I’ve got my Valentine, for which I’m grateful every day.  Whether the market finds love after yesterday’s blood remains to be seen.

Back when the Romans celebrated Lupercalia, there was blood.  Romans knifed a goat to arouse the gods of fertility and then flicked bloody strips of hide at the young women, who welcomed the blood as an aphrodisiac, I guess you could call it.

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Photo 206876446 | Valentine © Splank | Dreamstime.com

I’m glad we’ve dropped that practice. We don’t own any goats. It became St Valentine’s Day and a Christian meme in the 5th century. I’ll spare you more history while wishing you a happy one!

The blood yesterday ran especially in the Russell 2000, which gave up a quarter of its quarterly gains before clawing some back into the close.  In fact, small caps jumped 21% in November and December, then gave back nearly half into January options-expirations, then got them back by Monday before crumbling Tuesday.

You’re being poorly served by this market, smallcaps. You should complain to the SEC! If you’re persistent, you might get a fairer one.

Anyway. Now it’s options-expirations time again.  There’s a lesson for investors and issuers.

Yesterday’s Consumer Price Index data that came in a little higher than expected didn’t randomly clock stocks. There’s context.

Speaking of which, I’m hosting an Interactive Brokers webinar today called, “Why Monthly Options Expirations are Landmines for Traders.” Join and heckle! No need to be an IBKR customer.

Back to the lesson.  CPI data should no more have knocked the market down than should ORCL’s earnings last quarter. 

Let me offer an analogy. We’re seeing gifted young Texas musician Sarah Jarosz next weekend at Strings, the Steamboat Springs performing arts center. Suppose the venue sold calls on the front-row seats. And sold them out.

And suppose a day before, Sarah was out, replaced by a rap artist.  I’ve got nothing against rap. Apparently our dog Clyde is a fan because during the Super Bowl halftime show we looked over while Usher was rapping and Clyde had a sublime expression.

Anyway, calls are rights but not obligations.  So suddenly the show could go from sold out to wide open on the front row.

This is what happens when you report earnings right before the options on your stock lapse and renew, public companies.  The implied value in them changes.  They can be 20% or more of your value. Boom! Your stock does something you don’t expect.

That happened to the market yesterday on CPI data. Today, VIX volatility options renewed. What the market thought was true about volatility changed before they expired. That’s enough to destabilize the entire market because it’s dependent on derivatives.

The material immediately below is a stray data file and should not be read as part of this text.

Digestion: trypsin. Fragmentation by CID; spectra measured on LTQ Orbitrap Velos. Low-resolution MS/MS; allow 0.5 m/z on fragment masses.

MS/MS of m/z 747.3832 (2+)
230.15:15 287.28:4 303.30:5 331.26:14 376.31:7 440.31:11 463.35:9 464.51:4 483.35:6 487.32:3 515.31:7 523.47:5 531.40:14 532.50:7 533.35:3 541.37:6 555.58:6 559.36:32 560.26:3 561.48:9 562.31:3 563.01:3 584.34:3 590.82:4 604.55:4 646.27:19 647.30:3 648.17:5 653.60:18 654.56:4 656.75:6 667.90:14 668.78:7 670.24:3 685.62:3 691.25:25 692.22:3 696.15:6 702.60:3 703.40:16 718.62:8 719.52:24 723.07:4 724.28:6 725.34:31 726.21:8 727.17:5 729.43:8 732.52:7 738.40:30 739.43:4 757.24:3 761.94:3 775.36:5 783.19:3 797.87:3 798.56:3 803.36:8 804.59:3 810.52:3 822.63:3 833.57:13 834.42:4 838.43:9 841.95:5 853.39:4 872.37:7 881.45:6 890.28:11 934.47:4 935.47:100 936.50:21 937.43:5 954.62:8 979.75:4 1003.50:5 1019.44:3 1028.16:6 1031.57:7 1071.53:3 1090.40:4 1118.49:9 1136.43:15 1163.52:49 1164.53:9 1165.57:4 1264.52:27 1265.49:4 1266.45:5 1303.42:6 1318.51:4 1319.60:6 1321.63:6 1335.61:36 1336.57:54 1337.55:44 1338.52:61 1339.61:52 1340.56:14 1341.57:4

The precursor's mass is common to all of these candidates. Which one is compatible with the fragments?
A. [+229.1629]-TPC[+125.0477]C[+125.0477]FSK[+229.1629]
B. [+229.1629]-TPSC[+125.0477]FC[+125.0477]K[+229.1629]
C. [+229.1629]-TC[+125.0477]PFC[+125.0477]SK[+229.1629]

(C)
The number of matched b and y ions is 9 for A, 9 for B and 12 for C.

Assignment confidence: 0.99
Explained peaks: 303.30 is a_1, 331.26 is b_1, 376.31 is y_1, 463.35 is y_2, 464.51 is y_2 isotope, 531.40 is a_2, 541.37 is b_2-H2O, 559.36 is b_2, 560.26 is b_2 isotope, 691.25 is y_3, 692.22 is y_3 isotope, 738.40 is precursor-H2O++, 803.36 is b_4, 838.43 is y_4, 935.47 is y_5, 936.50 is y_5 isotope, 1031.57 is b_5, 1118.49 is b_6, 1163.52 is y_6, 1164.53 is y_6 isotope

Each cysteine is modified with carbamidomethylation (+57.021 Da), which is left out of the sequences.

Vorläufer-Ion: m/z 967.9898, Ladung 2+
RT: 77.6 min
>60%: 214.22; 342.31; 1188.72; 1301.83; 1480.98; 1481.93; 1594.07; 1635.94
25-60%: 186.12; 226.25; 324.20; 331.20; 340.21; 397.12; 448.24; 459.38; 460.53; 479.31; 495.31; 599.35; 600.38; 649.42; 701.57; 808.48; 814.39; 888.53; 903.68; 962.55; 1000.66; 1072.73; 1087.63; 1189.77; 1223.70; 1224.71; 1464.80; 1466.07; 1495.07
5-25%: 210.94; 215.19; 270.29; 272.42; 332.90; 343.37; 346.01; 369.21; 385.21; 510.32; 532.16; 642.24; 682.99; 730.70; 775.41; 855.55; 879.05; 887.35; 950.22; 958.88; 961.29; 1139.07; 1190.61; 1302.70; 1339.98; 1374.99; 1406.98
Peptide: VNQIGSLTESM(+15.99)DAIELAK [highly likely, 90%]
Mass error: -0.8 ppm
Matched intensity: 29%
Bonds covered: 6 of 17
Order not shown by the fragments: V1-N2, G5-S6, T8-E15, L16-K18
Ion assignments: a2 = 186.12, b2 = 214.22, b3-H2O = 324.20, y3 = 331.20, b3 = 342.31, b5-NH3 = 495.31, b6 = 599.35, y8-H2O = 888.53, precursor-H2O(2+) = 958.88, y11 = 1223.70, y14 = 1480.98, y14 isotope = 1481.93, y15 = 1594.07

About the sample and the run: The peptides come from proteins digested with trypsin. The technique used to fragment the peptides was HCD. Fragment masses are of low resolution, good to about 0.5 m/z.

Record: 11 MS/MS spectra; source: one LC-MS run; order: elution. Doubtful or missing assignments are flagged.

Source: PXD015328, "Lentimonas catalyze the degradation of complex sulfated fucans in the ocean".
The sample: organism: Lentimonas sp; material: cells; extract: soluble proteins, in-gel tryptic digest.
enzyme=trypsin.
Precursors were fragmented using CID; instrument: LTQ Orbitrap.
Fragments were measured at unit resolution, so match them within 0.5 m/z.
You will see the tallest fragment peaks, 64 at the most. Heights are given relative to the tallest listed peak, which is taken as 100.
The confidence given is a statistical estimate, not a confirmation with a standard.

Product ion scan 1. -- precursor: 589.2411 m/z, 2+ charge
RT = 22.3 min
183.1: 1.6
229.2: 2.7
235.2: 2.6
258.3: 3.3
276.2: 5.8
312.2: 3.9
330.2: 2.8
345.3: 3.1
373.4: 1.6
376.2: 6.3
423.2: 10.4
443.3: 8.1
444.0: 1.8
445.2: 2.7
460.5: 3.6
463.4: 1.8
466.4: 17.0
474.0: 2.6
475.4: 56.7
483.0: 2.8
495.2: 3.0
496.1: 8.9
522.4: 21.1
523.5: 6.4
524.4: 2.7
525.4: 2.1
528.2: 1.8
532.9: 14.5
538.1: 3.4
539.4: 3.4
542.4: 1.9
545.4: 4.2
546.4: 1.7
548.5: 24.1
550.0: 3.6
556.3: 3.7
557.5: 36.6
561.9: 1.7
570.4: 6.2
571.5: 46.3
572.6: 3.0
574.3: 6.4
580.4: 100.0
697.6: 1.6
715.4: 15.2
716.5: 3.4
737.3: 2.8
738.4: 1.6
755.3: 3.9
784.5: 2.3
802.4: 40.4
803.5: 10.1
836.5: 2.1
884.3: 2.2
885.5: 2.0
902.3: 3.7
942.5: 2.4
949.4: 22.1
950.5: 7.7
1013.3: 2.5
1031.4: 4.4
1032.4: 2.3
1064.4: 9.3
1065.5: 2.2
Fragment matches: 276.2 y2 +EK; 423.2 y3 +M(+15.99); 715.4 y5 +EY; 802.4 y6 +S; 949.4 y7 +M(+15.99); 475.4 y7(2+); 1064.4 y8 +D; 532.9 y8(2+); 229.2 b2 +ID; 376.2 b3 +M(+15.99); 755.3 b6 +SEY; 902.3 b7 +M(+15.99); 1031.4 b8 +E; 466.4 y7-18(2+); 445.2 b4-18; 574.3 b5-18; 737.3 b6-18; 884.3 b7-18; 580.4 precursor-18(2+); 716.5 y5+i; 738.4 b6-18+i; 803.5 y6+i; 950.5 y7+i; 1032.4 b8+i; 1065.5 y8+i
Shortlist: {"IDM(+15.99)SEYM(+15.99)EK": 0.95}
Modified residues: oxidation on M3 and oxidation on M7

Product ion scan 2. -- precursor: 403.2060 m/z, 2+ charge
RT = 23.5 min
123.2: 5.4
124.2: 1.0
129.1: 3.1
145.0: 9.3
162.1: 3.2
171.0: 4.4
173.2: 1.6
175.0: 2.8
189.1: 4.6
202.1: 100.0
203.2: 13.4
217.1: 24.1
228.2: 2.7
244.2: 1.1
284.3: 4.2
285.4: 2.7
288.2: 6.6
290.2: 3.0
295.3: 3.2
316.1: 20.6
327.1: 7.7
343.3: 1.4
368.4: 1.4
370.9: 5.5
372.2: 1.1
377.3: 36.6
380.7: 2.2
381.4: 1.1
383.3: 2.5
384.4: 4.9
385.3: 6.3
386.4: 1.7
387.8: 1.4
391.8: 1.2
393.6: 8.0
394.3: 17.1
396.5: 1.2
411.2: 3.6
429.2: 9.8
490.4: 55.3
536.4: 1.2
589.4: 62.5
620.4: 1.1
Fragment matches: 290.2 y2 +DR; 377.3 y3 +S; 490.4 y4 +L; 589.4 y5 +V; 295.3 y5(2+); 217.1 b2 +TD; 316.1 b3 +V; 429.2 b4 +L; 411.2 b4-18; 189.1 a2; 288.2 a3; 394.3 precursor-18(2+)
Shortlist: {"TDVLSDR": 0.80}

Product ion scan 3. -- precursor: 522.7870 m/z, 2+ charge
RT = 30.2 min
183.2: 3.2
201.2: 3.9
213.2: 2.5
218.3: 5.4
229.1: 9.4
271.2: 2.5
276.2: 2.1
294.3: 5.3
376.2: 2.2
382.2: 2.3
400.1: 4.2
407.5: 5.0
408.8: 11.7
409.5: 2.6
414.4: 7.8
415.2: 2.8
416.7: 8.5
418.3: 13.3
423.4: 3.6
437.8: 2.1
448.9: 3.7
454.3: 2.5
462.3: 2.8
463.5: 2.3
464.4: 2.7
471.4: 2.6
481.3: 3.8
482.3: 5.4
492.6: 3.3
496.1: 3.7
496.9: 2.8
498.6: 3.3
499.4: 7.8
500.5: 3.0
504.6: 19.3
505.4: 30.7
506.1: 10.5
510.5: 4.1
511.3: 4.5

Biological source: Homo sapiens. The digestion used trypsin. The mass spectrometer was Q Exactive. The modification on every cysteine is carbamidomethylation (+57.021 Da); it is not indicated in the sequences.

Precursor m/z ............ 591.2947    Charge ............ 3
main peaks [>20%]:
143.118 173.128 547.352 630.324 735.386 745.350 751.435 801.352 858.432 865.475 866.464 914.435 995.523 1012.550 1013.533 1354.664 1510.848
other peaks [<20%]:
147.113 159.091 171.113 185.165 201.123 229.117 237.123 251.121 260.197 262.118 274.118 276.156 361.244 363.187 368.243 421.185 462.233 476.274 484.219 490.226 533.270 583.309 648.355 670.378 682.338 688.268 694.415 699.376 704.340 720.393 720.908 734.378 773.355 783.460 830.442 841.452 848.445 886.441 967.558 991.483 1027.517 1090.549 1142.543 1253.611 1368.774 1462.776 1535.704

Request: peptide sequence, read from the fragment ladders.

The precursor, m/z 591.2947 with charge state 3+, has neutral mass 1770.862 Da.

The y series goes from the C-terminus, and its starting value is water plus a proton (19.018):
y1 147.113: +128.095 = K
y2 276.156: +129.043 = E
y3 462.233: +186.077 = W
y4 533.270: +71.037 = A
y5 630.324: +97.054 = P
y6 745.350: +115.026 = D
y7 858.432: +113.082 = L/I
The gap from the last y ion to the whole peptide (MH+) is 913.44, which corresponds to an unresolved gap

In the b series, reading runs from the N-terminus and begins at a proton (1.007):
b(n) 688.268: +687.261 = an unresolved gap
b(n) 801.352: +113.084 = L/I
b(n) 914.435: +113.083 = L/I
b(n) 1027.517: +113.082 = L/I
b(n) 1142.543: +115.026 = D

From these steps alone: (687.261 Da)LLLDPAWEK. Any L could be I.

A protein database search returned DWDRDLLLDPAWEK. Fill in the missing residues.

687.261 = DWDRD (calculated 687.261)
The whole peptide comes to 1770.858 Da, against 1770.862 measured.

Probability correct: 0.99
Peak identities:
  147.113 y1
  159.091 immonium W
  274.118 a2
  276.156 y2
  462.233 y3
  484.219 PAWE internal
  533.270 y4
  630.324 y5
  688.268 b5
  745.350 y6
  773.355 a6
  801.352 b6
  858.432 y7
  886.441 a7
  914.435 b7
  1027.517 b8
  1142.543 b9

These are things you need to think about, public companies and investors.

We worry about beating or missing consensus. I’m unconvinced it matters. Most of the money owning stocks now doesn’t follow consensus. And most of the sellside isn’t executing trades. They’re routing to machines that see trades as a monetizable product.

Yeah but Tim.  Our stock gyrates if we miss. 

It might gyrate if you beat too.  But investors aren’t doing that to you. Machines set prices. And hedge funds bet directionally – with their own models and data.

CPI data hit with a raft of derivatives about to recalibrate, including currency and interest-rate hedges and bets.  And the VIX. And index options tomorrow. And a bucket of stock and index options Friday. 

Oh, and MSCI indexes just rebalanced on Monday.

Markets that depend on derivatives are continuously at risk of behaving unexpectedly because you never know when the whole front row is going to go empty.

What to do, investors?  Know the calendar. Stocks may not do what you expect during expirations. You might want to skip them.

And issuers?  We report earnings the same old way, touting changes, bulletizing a bunch of details, carrying on in our earnings releases for 15-20 pages.  Passives have taken $500 billion from stock-pickers annually for 15 years. Your top 25 holders are likely Passive.

Humans are creatures of habit and none more so than the corporate general counsel. But someone has got to drag the c-suite into reality. Your earnings release is an anachronism.

I checked 13Fs for a big company machinating about managing its sellsiders. Over 60% of its shares are held by its top 25 holders, and maybe one of those is a stock-picker. (And 70% of assets at the seven largest money managers now are Passive.)

If the sellside serves stock-pickers, who own less than 40% of the stock, is that productive time?

You will serve your dominating Passive holders best by minimizing volatility.  The stock market might move 2% in a day just a time or two per year (yesterday was thus a big outlier).  Less than 1% of days.

Passive money wants tracking errors of less than 2%.  More, and they get in trouble with regulators and fund distributors. So, the whole market conforms to Passive behavior.

You know what rocks that boat?  Data right into options-expirations, yes. And earnings.  Volatility harms your top 25 and gets you booted from Passive baskets.

What do you say each quarter in your earnings release that hurts your Passives? Maybe it’s time, issuers, to make some new practices your Valentine. We can help you find love. So to speak.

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